Country: United Kingdom / United States
Director: Simon Cellan Jones
Starring: Rupert Everett, Ian Hart, Neil Dudgeon, Perdita Weeks, Michael Fassbender, Jonathan Hyde
Music: Adrian Johnson
Based on characters created by Arthur Conan Doyle
The BBC’s 2002 version of The Hound of the Baskervilles was a misfire with a sadly miscast Richard Roxburgh as Sherlock Holmes. Despite this, the BBC decided to make another Holmes movie, with another actor as Holmes. This time they chose Rupert Everett to partner Ian Hart who was returning as Dr. Watson. With the recent comments by Robert Downey Jnr regarding Sherlock Holmes sexuality causing a minor furore (Downey Jnr. Intimated that Holmes was gay), I find it amusing that Rupert Everett who is openly gay (and at one point suggested he should appear as James Bond, in a series of gay adventures), should play the character remarkably straight.
The film opens in an opium den in London and a pipe is being made up for Sherlock Holmes. This is not the Holmes we are used to. Watson has moved out of the Baker Street lodgings and is on the verge of getting married (not to Mary Morston – but an American psychologist). And Holmes as a loner, well he no longer simply dabbles with his famous seven-per-cent solution of cocaine when extreme boredom and malaise overcome him – when there isn’t a case worthy of his mind and his talents. This Holmes seems almost drug dependent. Later in the movie – despite Holmes mind and wits being challenged, he still feels the need to shoot up, to get himself through the case.
Meanwhile, at low tide, vagabonds are sifting through the detritus in the mud along the banks of the Thames. One of the vagabonds finds the body of a young woman in the mud. It appears she has been strangled as she has a silk stocking knotted tightly around her neck.
The police naturally conduct an autopsy, and as it is being carried out, Dr. Watson (Ian Hart), who works at the hospital, sticks his nose in to see what is going on. The clothing on the victim would suggest that she worked as a prostitute – and marks around her wrists and knees indicate that she had been trussed up before death. Watson believes that there is more to this crime than meets the eye, and soon is off to find his old friend Sherlock Holmes (Rupert Everett).
Watson hasn’t seen Holmes in quite a while, and the relationship between the two men is not what it once was. Watson approaches Holmes as he leaves the opium den and presents him with the details of the girl’s death, hoping it will entice him back into action. But Holmes is not happy to see Watson. He has slipped into a depressive drug-fueled funk and has no desire to go racing around the streets of London, and delving into the seedier side of human nature. Holmes refuses the case, and Watson leaves. But Watson leaves a dossier of information, including a photograph from the autopsy, an the table for Holmes to peruse at his leisure.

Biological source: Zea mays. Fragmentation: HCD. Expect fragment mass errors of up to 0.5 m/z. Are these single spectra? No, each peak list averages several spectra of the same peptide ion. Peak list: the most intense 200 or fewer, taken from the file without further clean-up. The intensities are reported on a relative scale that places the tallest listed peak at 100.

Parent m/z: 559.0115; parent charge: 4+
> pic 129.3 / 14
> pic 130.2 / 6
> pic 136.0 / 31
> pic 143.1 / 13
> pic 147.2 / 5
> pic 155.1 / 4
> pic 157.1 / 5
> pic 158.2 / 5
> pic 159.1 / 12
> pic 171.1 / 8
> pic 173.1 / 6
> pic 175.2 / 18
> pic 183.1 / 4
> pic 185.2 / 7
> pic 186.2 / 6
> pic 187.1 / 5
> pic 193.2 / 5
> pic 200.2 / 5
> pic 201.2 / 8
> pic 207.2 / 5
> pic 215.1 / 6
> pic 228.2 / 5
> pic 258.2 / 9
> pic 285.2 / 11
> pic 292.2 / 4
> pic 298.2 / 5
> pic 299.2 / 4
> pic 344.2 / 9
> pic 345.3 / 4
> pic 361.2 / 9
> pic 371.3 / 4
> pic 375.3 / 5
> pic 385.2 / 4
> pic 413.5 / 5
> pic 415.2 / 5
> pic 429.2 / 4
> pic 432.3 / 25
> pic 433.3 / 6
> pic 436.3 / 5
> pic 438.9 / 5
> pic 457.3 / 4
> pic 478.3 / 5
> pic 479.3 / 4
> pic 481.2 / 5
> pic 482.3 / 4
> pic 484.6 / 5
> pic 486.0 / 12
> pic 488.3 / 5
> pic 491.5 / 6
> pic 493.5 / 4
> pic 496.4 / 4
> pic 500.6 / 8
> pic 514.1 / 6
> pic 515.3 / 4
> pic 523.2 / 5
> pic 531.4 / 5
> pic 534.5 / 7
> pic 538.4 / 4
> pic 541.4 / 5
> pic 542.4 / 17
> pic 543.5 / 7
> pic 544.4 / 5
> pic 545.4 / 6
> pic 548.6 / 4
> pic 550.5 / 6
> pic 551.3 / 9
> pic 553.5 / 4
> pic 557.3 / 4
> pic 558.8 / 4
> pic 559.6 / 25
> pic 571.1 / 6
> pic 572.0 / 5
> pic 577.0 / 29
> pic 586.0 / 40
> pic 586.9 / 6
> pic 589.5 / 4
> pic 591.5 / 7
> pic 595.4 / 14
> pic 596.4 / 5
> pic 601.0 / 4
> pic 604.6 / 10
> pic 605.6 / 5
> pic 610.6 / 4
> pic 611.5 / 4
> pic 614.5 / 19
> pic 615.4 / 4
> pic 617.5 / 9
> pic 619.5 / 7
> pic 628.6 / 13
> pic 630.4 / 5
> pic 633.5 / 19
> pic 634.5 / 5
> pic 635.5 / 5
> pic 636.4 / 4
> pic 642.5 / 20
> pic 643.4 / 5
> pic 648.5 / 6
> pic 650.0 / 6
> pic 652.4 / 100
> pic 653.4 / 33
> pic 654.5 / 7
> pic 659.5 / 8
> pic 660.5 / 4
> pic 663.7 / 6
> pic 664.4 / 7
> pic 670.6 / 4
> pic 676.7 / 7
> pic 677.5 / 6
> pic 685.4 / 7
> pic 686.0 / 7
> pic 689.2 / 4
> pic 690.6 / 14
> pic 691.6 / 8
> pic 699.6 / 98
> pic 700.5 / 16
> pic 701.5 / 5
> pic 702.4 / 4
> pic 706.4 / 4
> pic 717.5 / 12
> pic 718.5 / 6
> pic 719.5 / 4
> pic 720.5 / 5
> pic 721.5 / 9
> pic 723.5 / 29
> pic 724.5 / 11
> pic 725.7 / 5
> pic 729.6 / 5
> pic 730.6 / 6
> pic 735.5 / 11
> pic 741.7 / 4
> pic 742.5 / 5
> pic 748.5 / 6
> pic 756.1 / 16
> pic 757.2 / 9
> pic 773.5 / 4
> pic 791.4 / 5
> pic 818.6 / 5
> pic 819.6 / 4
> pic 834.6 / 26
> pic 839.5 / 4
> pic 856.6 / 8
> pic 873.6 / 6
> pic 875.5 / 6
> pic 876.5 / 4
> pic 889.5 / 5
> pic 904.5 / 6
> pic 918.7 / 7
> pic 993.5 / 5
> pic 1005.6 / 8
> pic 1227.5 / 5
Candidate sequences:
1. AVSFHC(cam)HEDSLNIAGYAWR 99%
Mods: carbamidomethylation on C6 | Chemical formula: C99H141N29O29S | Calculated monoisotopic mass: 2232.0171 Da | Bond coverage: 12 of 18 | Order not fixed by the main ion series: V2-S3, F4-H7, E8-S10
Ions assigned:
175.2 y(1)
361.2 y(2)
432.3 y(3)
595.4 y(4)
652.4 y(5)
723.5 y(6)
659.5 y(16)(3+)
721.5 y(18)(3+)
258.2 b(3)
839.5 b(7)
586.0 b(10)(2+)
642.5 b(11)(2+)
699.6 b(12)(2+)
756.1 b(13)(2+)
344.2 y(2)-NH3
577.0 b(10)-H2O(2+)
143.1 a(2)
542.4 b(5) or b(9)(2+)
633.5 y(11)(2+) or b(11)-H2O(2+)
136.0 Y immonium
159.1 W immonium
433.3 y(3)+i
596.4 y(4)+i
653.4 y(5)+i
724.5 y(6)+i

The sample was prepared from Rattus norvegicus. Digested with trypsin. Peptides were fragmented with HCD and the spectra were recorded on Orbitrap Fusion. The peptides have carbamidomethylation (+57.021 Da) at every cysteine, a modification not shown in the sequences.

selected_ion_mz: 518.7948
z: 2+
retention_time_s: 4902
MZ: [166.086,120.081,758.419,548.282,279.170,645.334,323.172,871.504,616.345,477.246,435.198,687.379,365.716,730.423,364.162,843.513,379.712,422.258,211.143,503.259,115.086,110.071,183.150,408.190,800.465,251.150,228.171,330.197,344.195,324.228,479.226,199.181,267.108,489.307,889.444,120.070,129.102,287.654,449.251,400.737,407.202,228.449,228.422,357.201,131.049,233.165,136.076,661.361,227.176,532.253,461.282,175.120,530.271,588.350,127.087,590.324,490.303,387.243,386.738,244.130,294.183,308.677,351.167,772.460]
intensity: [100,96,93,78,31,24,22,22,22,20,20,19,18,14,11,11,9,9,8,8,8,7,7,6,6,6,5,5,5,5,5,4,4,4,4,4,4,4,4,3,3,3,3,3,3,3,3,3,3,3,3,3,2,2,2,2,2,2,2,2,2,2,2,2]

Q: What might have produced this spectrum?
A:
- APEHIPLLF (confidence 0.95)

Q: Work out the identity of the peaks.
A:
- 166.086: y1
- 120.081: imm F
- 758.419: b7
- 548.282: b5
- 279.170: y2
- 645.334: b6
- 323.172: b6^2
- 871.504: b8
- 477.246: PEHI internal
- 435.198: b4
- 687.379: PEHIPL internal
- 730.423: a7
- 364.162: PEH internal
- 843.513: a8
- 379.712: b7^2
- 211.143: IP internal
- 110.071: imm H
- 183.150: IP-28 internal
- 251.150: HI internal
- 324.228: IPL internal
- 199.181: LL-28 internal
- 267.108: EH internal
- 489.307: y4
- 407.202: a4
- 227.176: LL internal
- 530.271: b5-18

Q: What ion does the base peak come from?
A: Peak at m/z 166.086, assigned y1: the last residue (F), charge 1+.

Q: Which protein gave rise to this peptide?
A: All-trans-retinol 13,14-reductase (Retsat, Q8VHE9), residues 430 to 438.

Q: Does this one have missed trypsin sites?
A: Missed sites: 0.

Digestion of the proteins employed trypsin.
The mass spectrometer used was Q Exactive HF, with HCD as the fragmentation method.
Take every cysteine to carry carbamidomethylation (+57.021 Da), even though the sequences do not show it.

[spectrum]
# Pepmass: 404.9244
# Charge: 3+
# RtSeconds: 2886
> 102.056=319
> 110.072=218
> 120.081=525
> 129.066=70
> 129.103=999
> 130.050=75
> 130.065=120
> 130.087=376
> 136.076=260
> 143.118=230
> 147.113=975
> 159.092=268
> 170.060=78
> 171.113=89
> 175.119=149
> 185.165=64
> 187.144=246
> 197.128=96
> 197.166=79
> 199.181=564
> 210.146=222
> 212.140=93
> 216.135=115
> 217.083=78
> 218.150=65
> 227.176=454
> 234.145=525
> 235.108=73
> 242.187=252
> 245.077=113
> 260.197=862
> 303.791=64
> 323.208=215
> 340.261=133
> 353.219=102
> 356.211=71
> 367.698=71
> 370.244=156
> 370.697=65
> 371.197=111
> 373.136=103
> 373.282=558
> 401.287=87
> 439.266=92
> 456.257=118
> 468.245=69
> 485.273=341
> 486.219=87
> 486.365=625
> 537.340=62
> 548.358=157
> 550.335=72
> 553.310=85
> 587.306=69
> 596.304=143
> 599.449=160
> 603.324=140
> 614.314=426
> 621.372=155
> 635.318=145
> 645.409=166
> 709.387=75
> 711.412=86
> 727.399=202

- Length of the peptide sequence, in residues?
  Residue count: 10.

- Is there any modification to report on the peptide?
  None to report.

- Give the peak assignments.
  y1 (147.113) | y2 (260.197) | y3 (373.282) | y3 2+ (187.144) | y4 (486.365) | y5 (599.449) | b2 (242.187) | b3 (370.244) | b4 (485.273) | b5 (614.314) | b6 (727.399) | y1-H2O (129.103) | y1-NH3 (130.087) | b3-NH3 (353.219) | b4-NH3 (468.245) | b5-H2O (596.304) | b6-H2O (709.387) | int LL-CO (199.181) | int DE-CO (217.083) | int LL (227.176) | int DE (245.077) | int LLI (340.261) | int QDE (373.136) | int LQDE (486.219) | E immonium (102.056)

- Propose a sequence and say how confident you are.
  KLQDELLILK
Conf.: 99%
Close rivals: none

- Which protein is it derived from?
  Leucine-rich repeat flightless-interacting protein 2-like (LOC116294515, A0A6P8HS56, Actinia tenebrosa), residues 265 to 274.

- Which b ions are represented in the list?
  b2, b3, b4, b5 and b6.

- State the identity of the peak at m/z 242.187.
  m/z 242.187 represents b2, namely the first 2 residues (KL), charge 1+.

Later, Holmes, his curiosity piqued, can’t help but look at the dossier, and within seconds of seeing the photo, spring into action. Soon he is at the morgue and preparing to carry out his own investigation. Of course, Watson expected that Holmes would show up sooner or later and is waiting for him. With the old team reunited it is, once again, business as usual.
Holmes quickly deduces that the victim was not a prostitute, but Lady Alice Petney, the daughter of the Duke and Duchess of Yarborough. He also finds another stocking lodged in her throat. Soon after, the Duke of Yarborough employs Holmes services to find his daughter’s murderer.
It soon appears that a serial madman is on the loose, when the daughter of another aristocrat, Lord Massingham, goes missing. Unfortunately Holmes believes that this is just the beginning and the girl, Lady Georgina, is possibly already dead.
Sherlock Holmes and the Case of the Silk Stocking is quite a splendid production and Everett gives a wonderful performance as Holmes. He displays the right amount of aloofness, egocentricity and pride that you’d expect in Holmes, but he doesn’t take it so far that Holmes becomes an unlikeable character. Everett walks the tightrope very nicely indeed. Once again, purists may be up in arms at Holmes depiction as a drug addict, but as I have mentioned before Holmes has to evolve if he is to remain relevant. If the character were to stagnate, then he’d simply fade away.
One very positive aspect of this production is that Watson is not simply Holmes shadow. Throughout the movie he has several solo missions to carry out, including the interrogation of the owner of a shoe store (foot fetish thing going on), and exhuming the body and carrying out an autopsy on the body of Sarah O’Brien – a girl who died many months previously and may hold many clues to the mystery. In fact it is Watson’s aggressive and proactive methods at the climax of the film, that allow Holmes to save the day. Obviously the credit for how Watson is portrayed must go down to the fine script bu Alan Cubitt who refuse to portray Watson as a Buffoon. Ian Hart too, puts in a performance that adds a bit of well-needed vigour (when required) to the Holmes / Watson relationship.
The twist at the end of the film is slightly predictable and any reasonable armchair detective will see it coming, but the way the resolution is played out is incredibly suspenseful. The key ingredient, however, is atmosphere, and this film is dripping with it. The streets of London are foggy, dark and filled with danger. On the strength of this production it is a shame that the BBC (and its American partner WGBH Boston) haven’t seen fit to make another Holmes adventure pairing Everett and Hart once again, because I for one, would be quite thrilled to see it.